Thursday 14 May 18:30 - 21:00

King's College London
K2.31 (Nash Lecture Theatre)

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Menzies Screening #3: 'Knowledge' (We Don't Need A Map)

Film, Media & Entertainment

The final Menzies Screening of 2019/20 offers an exploration of the history and meaning of the iconic Southern Cross.

Marking the 250th anniversary of Cook's first Pacific voyage, this year's Menzies Screening series offers a chance to rethink some of the myths (and mythologising) about Australia's settler past. The final screening of the 19/20 series seeks to reorient our understandings of an emblematic icon of Australian identity and nationhood.

Commissioned as part of NITV's 'Moment in History' initiative, Warwick Thornton's We Don’t Need a Map (2017) traces Australia’s complex relationship to the Southern Cross. Ever since colonisation, this most famous constellation in the southern hemisphere has been claimed, appropriated and hotly-contested, but its meaning for Aboriginal people is deeply spiritual, and largely unknown by settler Australians. Thornton, director of Samson and Delilah and Sweet Country, and one of Australia’s leading film-makers, tackles this fiery subject head on in a bold, provocative and poetic essay-film.

This final Menzies Screening is timed to coincide with the Australian Studies in Britain and Ireland Symposium at KCL on May 15. Opening with a short contextual introduction by our resident film expert Dr Stephen Morgan, the screening will be followed by an informal drinks reception and open group discussion and the film and its contexts.

Please note: these events are free and open to all, but spaces are limited and advance booking is necessary.



Following on from explorations of Australia within a transnational context, and cinema’s role in perpetuating and solidifying settler colonial regimes in Australia and beyond, this year’s Menzies Screening series seeks to re-centre Indigenous narratives that are often marginalised within settler conceptions of Australian history.

The 2019/20 series marks the anniversary of the first voyage of Captain James Cook, whose arrival in the Pacific - aboard the HMS Endeavour - would prove fateful for many lands and many peoples. The particular nature of 250th celebrations in both Australia and New Zealand has caused a great deal of consternation, both from Indigenous groups, and within the broader population.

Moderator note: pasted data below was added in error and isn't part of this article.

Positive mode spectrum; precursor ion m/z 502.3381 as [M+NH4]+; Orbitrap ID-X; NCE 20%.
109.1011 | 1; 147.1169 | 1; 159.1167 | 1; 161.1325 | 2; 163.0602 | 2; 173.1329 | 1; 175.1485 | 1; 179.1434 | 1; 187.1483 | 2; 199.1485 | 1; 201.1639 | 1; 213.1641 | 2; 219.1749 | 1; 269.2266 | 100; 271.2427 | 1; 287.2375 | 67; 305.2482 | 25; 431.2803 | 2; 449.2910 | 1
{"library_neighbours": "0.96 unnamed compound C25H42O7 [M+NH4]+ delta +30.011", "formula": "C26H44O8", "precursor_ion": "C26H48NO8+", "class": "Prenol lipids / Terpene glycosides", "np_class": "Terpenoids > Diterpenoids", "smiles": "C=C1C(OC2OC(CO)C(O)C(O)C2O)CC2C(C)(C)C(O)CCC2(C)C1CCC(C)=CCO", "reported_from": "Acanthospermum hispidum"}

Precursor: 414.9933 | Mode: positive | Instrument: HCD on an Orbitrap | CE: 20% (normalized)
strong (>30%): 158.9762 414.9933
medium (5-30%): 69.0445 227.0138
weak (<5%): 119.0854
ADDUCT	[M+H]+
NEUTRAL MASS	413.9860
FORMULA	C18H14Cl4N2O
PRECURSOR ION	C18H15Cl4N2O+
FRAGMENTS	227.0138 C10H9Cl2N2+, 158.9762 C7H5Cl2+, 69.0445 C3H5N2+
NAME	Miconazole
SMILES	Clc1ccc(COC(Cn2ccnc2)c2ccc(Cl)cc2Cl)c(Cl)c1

In an effort to revisit some of the myths about Cook’s ‘discovery’ of Australia, as well as other dominant, often problematic, versions of Australian history, this year’s screening series will present a selection of films that revise and re-frame approaches to Australia’s past. From reversals of the ‘discovery’ narrative, to Indigenous perspectives on Australian history, culture and society, this series places some of the core narratives of Australia’s settler colonial nationhood under the microscope.

Each session will begin with a short contextual introduction by our resident film expert Dr Stephen Morgan, and will be followed by an open group discussion. These screenings are free and open to all, but advance booking is necessary.

Menzies Screening Series (2019/20):

24/03/20 - MS#1: 'Discovery' - Too Many Captain Cooks (Penny McDonald, 1989) + Babakiueria (Don Featherstone, 1986) [Book Here]

21/04/20 - MS#2: 'Commemoration' - Black Anzac (Tim Anastasi, 2018) [Book Here]

14/05/20 - MS#3: 'Knowledge' - We Don't Need A Map (Warwick Thornton, 2017)

DR STEPHEN MORGAN is an academic and historian, based at Queen Mary University of London, who specialises in the cultural history of British and Australian cinema and the broader intersections of Empire and nation within settler colonial cinemas. As well as serving as the Screenings Coordinator for the Menzies Australia Institute, he is also the Co-Programmer of the London Australian Film Society & Festival.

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The MENZIES AUSTRALIA INSTITUTE is the lead Australian research centre in Europe, and is part of the School of Global Affairs at King's College London. It seeks to deepen understanding of Australia in the United Kingdom through research, teaching and engagement.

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